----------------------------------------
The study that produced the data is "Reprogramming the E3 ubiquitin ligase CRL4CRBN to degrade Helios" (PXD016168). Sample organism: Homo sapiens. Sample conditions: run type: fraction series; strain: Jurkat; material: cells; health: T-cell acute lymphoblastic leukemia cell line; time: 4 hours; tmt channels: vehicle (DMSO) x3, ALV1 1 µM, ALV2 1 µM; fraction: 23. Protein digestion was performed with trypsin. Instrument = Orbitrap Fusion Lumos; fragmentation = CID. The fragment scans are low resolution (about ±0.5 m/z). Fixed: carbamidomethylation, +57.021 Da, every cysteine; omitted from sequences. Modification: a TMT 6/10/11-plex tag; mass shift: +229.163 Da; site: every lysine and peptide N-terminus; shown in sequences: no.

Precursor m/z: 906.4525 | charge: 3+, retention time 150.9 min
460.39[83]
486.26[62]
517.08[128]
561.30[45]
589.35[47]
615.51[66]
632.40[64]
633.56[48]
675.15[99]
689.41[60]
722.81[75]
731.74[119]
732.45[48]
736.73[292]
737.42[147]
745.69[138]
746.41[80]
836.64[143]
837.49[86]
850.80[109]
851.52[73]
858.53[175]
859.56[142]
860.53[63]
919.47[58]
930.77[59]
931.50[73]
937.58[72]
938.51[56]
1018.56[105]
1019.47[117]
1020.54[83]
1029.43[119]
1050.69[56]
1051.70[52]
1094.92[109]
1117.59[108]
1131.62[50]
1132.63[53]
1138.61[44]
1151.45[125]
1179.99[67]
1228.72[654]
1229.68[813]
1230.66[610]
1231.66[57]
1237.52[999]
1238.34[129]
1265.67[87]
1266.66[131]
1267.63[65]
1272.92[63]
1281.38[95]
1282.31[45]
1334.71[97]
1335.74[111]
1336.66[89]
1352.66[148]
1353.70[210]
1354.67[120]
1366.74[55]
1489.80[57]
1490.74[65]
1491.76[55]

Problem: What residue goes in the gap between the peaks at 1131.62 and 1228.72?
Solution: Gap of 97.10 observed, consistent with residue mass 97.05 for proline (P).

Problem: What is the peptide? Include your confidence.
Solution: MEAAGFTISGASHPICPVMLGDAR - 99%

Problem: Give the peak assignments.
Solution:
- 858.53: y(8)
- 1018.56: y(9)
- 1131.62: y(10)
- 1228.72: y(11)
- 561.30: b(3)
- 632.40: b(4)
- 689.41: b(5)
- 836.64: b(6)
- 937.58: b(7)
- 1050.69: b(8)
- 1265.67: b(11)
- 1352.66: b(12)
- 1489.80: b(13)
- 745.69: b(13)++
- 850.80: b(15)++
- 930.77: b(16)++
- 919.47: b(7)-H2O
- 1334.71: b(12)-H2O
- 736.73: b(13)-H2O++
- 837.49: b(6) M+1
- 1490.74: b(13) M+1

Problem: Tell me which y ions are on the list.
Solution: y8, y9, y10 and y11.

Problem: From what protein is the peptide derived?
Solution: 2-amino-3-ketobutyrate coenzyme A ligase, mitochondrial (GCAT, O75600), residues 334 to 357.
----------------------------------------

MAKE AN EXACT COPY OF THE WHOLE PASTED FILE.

The study that produced the data is "Reprogramming the E3 ubiquitin ligase CRL4CRBN to degrade Helios" (PXD016168). Sample organism: Homo sapiens. Sample conditions: run type: fraction series; strain: Jurkat; material: cells; health: T-cell acute lymphoblastic leukemia cell line; time: 4 hours; tmt channels: vehicle (DMSO) x3, ALV1 1 µM, ALV2 1 µM; fraction: 23. Protein digestion was performed with trypsin. Instrument = Orbitrap Fusion Lumos; fragmentation = CID. The fragment scans are low resolution (about ±0.5 m/z). Fixed: carbamidomethylation, +57.021 Da, every cysteine; omitted from sequences. Modification: a TMT 6/10/11-plex tag; mass shift: +229.163 Da; site: every lysine and peptide N-terminus; shown in sequences: no.

Precursor m/z: 906.4525 | charge: 3+, retention time 150.9 min
460.39[83]
486.26[62]
517.08[128]
561.30[45]
589.35[47]
615.51[66]
632.40[64]
633.56[48]
675.15[99]
689.41[60]
722.81[75]
731.74[119]
732.45[48]
736.73[292]
737.42[147]
745.69[138]
746.41[80]
836.64[143]
837.49[86]
850.80[109]
851.52[73]
858.53[175]
859.56[142]
860.53[63]
919.47[58]
930.77[59]
931.50[73]
937.58[72]
938.51[56]
1018.56[105]
1019.47[117]
1020.54[83]
1029.43[119]
1050.69[56]
1051.70[52]
1094.92[109]
1117.59[108]
1131.62[50]
1132.63[53]
1138.61[44]
1151.45[125]
1179.99[67]
1228.72[654]
1229.68[813]
1230.66[610]
1231.66[57]
1237.52[999]
1238.34[129]
1265.67[87]
1266.66[131]
1267.63[65]
1272.92[63]
1281.38[95]
1282.31[45]
1334.71[97]
1335.74[111]
1336.66[89]
1352.66[148]
1353.70[210]
1354.67[120]
1366.74[55]
1489.80[57]
1490.74[65]
1491.76[55]

Problem: What residue goes in the gap between the peaks at 1131.62 and 1228.72?
Solution: Gap of 97.10 observed, consistent with residue mass 97.05 for proline (P).

Problem: What is the peptide? Include your confidence.
Solution: MEAAGFTISGASHPICPVMLGDAR - 99%

Problem: Give the peak assignments.
Solution:
- 858.53: y(8)
- 1018.56: y(9)
- 1131.62: y(10)
- 1228.72: y(11)
- 561.30: b(3)
- 632.40: b(4)
- 689.41: b(5)
- 836.64: b(6)
- 937.58: b(7)
- 1050.69: b(8)
- 1265.67: b(11)
- 1352.66: b(12)
- 1489.80: b(13)
- 745.69: b(13)++
- 850.80: b(15)++
- 930.77: b(16)++
- 919.47: b(7)-H2O
- 1334.71: b(12)-H2O
- 736.73: b(13)-H2O++
- 837.49: b(6) M+1
- 1490.74: b(13) M+1

Problem: Tell me which y ions are on the list.
Solution: y8, y9, y10 and y11.

Problem: From what protein is the peptide derived?
Solution: 2-amino-3-ketobutyrate coenzyme A ligase, mitochondrial (GCAT, O75600), residues 334 to 357.